Ask a Reptile Vet: How (and Why) to Gut-Load Crickets

 In Exotic Pet

Ask a Reptile Vet: How (and Why) to Gut-Load Crickets

Dr. Gary Andes is a reptile vet in the Kingsport area who also treats birds, rare fish and exotics. From parakeets to pythons, the team at Andes-Straley veterinary hospital is here to deliver the best veterinary care to all of your pets, whether they’re scaled, feathered, scaled or fluffy. We’re here to help pet owners in the Tri-State region tackle reptile diet, behavior, housing and more.

Today, Kingsport’s reptile vet Dr. Andes discusses the topic of gut-loading crickets, why we do it and how.

What Is Gut-Loading?

For most reptile owners, gut-loading is a familiar process. The idea is that well-fed crickets supply better nutrition to your insectivorous reptiles like bearded dragons, tokay geckos and anoles.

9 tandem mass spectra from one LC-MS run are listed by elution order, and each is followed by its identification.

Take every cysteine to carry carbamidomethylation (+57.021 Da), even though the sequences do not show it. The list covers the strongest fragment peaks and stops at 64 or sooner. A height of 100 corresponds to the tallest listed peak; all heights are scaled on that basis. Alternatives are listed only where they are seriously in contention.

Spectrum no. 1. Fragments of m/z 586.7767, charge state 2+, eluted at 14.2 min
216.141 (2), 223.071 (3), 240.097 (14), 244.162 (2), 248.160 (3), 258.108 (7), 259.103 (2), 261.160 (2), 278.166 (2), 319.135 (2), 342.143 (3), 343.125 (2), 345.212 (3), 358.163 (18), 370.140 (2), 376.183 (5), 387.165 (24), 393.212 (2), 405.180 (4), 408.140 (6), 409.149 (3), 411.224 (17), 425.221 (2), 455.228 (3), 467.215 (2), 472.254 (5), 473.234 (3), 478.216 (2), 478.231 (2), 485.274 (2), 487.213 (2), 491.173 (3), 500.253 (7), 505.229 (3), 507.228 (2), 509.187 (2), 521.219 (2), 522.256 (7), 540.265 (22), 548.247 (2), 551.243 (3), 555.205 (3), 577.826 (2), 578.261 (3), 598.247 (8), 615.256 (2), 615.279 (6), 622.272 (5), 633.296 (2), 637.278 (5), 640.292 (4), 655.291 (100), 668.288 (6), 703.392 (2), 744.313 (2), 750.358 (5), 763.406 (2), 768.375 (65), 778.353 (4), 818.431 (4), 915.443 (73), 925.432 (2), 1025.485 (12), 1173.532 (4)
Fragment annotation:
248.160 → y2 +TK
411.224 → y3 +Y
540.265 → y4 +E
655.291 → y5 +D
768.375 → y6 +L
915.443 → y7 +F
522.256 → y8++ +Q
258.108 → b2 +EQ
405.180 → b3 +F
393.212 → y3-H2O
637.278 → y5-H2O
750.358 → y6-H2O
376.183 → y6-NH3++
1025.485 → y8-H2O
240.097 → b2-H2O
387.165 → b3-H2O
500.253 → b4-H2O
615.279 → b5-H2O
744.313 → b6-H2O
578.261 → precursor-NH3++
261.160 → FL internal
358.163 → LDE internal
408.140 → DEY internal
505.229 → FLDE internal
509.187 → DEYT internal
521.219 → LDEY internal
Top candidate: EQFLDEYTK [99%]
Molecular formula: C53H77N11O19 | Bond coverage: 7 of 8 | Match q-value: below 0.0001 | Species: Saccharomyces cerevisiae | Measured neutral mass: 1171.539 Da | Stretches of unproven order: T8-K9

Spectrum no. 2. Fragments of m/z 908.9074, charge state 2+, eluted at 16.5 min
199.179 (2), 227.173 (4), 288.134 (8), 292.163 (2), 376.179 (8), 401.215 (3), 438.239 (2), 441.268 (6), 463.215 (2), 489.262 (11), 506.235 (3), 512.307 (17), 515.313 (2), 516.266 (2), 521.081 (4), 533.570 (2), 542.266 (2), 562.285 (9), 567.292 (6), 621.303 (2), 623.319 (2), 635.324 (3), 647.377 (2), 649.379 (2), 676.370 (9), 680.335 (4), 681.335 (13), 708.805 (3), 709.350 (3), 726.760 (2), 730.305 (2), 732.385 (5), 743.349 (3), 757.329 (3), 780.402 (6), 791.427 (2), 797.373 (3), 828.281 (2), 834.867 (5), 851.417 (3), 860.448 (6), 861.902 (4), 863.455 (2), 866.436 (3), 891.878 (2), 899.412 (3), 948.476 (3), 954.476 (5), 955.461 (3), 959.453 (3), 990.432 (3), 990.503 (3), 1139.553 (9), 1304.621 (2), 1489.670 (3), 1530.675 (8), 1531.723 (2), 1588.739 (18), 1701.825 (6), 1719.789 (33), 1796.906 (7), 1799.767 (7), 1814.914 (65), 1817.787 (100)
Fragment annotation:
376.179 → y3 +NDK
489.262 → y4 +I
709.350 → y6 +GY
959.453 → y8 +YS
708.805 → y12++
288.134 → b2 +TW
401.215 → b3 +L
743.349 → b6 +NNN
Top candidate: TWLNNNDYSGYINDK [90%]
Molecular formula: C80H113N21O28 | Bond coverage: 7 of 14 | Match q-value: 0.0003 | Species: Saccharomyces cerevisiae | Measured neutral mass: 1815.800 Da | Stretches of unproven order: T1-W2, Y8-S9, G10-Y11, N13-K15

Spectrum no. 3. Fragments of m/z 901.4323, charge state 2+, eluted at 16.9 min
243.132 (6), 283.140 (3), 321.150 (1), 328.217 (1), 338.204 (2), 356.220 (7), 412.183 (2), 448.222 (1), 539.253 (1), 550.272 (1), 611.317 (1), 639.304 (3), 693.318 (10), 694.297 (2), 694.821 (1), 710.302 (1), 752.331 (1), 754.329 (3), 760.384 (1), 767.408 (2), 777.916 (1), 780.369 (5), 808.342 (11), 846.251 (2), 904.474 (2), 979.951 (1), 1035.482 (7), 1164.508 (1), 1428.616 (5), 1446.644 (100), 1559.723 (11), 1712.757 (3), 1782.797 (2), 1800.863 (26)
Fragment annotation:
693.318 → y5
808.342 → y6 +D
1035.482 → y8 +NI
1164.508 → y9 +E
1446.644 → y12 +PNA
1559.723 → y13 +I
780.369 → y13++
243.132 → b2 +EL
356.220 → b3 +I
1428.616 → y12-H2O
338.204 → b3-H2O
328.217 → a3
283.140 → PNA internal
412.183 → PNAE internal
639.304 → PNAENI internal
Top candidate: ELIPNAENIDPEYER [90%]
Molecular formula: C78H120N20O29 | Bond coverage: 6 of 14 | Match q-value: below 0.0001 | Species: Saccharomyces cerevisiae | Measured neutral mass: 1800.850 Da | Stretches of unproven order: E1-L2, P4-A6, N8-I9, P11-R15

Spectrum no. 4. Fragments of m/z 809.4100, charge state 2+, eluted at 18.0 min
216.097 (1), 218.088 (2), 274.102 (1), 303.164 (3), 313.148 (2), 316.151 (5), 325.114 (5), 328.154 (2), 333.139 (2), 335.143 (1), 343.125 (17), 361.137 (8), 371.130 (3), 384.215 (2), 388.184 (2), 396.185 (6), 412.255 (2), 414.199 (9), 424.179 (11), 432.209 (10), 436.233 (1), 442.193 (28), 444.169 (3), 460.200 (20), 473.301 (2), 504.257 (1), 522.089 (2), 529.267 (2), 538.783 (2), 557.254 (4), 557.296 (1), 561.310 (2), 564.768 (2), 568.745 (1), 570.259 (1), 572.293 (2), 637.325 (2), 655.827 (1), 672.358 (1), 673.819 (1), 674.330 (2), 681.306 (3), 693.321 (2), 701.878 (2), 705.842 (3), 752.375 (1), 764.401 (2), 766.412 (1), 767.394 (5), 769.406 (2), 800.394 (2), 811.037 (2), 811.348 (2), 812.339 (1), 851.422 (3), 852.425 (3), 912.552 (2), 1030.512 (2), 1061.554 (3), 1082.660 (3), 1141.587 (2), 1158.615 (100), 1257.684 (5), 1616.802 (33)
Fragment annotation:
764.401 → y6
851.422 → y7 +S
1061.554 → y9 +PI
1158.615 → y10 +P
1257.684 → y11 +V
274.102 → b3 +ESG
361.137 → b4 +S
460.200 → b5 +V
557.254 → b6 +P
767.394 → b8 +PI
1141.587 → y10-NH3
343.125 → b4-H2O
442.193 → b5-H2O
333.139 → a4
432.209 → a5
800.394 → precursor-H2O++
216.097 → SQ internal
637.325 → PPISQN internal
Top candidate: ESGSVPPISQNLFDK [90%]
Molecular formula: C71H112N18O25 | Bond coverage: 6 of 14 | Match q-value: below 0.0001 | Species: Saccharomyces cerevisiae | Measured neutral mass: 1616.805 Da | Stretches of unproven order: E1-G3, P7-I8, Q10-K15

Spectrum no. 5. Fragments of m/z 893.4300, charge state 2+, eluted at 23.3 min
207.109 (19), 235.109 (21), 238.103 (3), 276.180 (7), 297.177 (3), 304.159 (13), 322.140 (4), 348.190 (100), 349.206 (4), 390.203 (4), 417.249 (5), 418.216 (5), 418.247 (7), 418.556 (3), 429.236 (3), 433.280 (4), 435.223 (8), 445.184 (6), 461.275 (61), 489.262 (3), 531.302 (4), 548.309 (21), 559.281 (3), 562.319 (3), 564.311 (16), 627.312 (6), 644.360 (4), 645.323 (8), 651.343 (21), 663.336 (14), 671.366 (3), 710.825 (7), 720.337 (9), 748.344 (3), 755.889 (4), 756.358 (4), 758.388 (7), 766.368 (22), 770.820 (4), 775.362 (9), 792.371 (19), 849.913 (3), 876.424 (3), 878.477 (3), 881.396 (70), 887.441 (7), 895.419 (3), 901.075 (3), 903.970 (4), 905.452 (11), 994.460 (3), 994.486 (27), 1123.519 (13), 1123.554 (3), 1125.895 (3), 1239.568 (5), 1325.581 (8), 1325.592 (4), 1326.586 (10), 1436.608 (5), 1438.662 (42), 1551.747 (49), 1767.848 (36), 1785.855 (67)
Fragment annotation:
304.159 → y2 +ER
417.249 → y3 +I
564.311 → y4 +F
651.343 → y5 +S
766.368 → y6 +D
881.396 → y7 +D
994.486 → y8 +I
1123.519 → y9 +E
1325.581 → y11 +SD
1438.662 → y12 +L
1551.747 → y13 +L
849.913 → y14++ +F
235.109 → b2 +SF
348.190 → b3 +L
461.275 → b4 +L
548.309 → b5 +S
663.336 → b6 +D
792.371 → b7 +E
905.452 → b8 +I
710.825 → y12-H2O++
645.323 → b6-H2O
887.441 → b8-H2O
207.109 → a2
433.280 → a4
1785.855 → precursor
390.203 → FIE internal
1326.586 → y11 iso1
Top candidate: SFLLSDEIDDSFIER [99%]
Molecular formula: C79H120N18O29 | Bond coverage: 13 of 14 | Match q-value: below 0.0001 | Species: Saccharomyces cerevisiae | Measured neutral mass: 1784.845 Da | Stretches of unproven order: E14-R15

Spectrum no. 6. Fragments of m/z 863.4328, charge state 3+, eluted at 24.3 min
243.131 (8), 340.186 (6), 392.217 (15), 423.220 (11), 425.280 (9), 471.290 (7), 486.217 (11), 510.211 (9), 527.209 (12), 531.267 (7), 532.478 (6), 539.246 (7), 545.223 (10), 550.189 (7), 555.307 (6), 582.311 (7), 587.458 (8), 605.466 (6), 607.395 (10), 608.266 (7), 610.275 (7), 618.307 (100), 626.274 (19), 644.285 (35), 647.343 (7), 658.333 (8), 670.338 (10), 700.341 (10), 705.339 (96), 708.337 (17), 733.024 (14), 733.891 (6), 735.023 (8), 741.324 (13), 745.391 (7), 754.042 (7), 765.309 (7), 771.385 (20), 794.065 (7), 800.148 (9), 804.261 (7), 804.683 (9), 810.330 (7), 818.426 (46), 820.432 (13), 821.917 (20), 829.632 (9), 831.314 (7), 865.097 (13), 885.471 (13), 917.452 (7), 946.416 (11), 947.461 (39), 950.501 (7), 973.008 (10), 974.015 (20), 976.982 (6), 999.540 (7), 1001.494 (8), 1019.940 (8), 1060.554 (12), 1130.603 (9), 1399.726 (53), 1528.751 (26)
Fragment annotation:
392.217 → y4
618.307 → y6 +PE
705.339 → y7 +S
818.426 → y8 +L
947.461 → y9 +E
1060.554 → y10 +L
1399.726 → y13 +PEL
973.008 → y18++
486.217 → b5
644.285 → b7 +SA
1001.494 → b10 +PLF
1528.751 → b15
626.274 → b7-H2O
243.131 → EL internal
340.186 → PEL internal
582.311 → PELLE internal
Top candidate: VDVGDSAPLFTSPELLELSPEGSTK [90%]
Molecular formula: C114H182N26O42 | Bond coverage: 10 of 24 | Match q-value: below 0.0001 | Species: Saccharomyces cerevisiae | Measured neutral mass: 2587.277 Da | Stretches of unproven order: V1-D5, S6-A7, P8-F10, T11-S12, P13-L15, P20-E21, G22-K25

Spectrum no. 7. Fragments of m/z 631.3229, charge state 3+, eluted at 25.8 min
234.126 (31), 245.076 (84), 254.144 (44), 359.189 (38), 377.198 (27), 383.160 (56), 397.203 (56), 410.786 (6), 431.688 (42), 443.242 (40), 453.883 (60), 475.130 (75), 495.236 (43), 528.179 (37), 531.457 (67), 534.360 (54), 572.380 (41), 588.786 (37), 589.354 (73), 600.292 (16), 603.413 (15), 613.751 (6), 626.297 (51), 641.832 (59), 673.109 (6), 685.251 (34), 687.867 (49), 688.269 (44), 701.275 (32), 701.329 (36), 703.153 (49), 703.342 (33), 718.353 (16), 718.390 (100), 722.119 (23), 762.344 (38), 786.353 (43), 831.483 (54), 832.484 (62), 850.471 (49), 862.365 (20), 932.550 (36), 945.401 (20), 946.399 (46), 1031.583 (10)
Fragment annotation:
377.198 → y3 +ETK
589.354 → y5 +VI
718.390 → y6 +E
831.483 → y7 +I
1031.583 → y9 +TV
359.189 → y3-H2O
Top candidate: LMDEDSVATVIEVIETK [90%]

For reptile enthusiasts with a small collection, this is an easy task.

  • Provide adequate food and water to your feeders
  • Feed crickets a few hours before feeding your reptiles
  • Use cricket feeding solutions if you need to be away from them for a few days

Choose vegetables like sweet potatoes, carrots, and leafy greens which are nutrient-rich. Avoid iceberg lettuce (it’s mostly water) and spinach (it blocks calcium absorption).

Reptile Vets Agree: Don’t Forget to “Dust” Feeders.

One of the most common diseases reptile vets treat is metabolic bone disease. It’s caused by a lack of calcium and vitamin D3. So be sure to “dust” your feeders with a vitamin supplement before feeding and replace UV light sources as needed — even a few times a year.

Symptoms of metabolic bone disease include fragile bones, jaw deformities and muscle twitching. It’s a painful condition that’s easy to prevent with diet but hard to fix once it occurs.

Your exotic reptiles, snakes, amphibians and birds require different care than your neighbor’s cats and dogs. But they’re still worthy of excellent veterinary care. Contact us today for an appointment for your reptile.